Voters reject many amendments
BATON ROUGE- Voters overwhelmingly denied a series of constitutional amendments Tuesday night.
More than half of the proposals failed. Of fourteen on the ballot, only six passed. Eight were rejected.
-Amendment 1: Approved. Sets a minimum level for Medicaid patient reimbursements paid to nursing homes, pharmacies and institutions for the developmentally disabled. Cuts to payments face restrictions so they could be no worse than for other health care providers, and require the support of two-thirds of lawmakers.
-Amendment 2: Approved. Allows hospitals to pool their money and use those dollars to draw down new federal Medicaid money to compensate them for their care for the poor and uninsured. It involves a new fee assessed on the facilities, similar to what is paid by nursing homes. Lawmakers must approve the fee structure before it can begin. In exchange, cuts to hospital payments are limited and require a two-thirds vote of lawmakers.
-Amendment 3: Rejected. Would have let local government hire private contractors to help them collect delinquent property taxes and sell property whose owners haven't paid their property taxes.
-Amendment 4: Rejected. Would have allowed the state treasurer to invest public dollars into a Louisiana Transportation Infrastructure Bank that hasn't yet been created by lawmakers but could have been used to finance road repairs and improvements.
-Amendment 5: Rejected. Removes a requirement that forces Louisiana's judges to retire after reaching age 70 and finishing their current terms.
-Amendment 6: Approved. Raises a cap on the millage New Orleans can charge on property values to generate tax revenue for fire and police protection. The City Council would be able to levy additional mills only with additional local voter approval.
-Amendment 7: Approved. Tweaks language allowing veterans with certain service-related disabilities to get a higher homestead exemption than other property owners, to make more disabled veterans eligible.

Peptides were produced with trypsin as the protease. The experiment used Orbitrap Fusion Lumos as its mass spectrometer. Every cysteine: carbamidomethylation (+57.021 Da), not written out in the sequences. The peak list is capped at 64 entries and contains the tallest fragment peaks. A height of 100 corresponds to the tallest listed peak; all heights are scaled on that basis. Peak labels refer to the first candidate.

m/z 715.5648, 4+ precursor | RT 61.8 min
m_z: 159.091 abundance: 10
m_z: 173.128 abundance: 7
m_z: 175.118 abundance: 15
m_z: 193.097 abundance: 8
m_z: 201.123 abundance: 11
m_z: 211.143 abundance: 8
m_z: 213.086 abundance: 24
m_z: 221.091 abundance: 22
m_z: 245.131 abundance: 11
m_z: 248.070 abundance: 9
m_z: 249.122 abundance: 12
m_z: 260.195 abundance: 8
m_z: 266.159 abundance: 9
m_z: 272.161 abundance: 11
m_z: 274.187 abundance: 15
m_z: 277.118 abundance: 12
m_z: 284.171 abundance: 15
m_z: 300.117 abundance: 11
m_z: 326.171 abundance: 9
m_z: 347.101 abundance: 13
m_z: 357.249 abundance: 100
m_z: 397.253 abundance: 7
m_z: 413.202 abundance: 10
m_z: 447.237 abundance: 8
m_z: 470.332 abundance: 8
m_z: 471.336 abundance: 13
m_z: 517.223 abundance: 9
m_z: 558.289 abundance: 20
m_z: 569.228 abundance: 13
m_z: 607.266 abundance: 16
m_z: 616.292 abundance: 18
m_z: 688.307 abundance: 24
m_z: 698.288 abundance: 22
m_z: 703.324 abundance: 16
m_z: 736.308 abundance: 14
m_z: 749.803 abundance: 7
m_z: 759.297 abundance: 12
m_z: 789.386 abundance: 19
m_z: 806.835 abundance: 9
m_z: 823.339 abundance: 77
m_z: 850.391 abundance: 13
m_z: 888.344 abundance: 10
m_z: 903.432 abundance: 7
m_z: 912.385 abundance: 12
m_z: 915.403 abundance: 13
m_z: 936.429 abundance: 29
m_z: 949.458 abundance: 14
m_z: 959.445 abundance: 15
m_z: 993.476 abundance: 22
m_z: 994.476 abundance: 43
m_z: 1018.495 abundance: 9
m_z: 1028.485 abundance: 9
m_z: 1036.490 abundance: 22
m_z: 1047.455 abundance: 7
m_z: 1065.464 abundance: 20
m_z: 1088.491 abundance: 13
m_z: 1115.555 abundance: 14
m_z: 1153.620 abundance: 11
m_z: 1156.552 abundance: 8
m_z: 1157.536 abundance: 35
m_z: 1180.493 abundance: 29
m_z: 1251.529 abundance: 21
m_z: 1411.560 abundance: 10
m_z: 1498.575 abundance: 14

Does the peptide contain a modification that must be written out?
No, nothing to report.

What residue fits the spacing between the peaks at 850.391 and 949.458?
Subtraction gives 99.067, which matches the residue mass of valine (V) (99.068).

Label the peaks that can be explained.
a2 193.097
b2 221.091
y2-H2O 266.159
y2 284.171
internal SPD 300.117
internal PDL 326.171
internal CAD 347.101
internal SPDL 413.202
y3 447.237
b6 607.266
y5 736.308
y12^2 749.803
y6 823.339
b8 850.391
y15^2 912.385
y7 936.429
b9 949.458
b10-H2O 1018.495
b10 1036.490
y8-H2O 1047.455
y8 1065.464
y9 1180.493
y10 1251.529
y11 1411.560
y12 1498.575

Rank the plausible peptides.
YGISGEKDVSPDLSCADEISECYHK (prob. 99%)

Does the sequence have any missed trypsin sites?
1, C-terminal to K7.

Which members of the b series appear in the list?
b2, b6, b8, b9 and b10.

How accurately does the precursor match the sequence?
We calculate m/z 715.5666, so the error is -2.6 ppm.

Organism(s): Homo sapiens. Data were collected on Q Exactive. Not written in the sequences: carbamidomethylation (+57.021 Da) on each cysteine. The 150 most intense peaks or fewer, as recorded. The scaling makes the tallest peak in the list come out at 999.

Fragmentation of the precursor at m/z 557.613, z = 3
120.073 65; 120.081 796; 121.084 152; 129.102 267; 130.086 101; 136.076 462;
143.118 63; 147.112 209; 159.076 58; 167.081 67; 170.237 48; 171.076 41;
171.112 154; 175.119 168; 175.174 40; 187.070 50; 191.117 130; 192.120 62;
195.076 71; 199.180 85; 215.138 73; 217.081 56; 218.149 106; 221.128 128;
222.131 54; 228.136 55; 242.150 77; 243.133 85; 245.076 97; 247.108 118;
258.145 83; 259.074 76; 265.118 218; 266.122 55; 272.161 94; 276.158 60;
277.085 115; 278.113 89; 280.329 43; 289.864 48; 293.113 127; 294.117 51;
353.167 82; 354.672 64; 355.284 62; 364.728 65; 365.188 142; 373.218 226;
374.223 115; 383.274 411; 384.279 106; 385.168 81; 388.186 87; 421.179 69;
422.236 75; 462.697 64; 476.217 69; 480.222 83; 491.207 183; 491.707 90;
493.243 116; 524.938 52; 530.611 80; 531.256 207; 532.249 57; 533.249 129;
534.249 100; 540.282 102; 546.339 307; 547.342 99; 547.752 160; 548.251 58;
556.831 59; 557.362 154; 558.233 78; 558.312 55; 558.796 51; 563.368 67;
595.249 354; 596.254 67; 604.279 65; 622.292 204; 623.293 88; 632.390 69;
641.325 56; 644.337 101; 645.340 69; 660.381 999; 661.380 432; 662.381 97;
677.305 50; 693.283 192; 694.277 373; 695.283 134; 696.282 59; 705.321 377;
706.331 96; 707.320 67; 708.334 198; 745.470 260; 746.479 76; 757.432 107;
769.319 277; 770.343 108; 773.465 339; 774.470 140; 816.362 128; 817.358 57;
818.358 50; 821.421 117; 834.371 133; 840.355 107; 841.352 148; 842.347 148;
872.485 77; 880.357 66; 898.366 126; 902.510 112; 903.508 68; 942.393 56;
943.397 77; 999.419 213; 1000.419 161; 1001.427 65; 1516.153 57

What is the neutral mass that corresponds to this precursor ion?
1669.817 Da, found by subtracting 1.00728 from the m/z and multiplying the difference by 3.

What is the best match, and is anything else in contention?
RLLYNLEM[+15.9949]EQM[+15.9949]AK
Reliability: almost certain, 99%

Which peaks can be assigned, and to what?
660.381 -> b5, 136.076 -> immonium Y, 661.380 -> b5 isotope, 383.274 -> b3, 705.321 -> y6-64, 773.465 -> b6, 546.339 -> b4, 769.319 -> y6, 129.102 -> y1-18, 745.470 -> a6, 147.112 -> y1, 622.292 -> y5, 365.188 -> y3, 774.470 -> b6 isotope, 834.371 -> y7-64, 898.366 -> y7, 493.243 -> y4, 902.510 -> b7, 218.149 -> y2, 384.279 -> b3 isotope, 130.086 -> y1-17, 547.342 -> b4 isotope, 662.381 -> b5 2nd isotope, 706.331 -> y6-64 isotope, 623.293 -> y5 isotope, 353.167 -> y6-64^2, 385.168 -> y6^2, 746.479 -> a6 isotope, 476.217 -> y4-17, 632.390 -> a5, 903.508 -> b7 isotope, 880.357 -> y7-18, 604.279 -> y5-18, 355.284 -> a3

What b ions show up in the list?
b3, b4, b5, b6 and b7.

-Amendment 8: Approved. Would have spelled out in the constitution that millions of dollars in donations that oil companies make for artificial reefs, into the Artificial Reef Development Fund, can't be used for other purposes, like plugging budget holes.
-Amendment 9: Rejected. Excludes permanently disabled homeowners from a requirement to certify their income annually to keep a special property tax rate.
-Amendment 10: Approved. Would have shortened the redemption period for blighted or abandoned property sold at a tax sale to 18 months, instead of three years. That period is when the previous owners can pay to regain ownership of the property.
-Amendment 11: Rejected. Would have created the cabinet-level Department of Elderly Affairs, overseeing services for Louisiana's older residents.
-Amendment 12: Rejected. Would have required that two members of the state Wildlife and Fisheries Commission be residents of parishes in north Louisiana.
-Amendment 13: Rejected. Would have allowed the government to sell storm-damaged property in New Orleans' Lower Ninth Ward for below-market rates.
-Amendment 14: Rejected. Would have limited when tax rebates can be considered by lawmakers to the same odd-numbered years as when tax exemptions, credits and other tax break programs can be debated.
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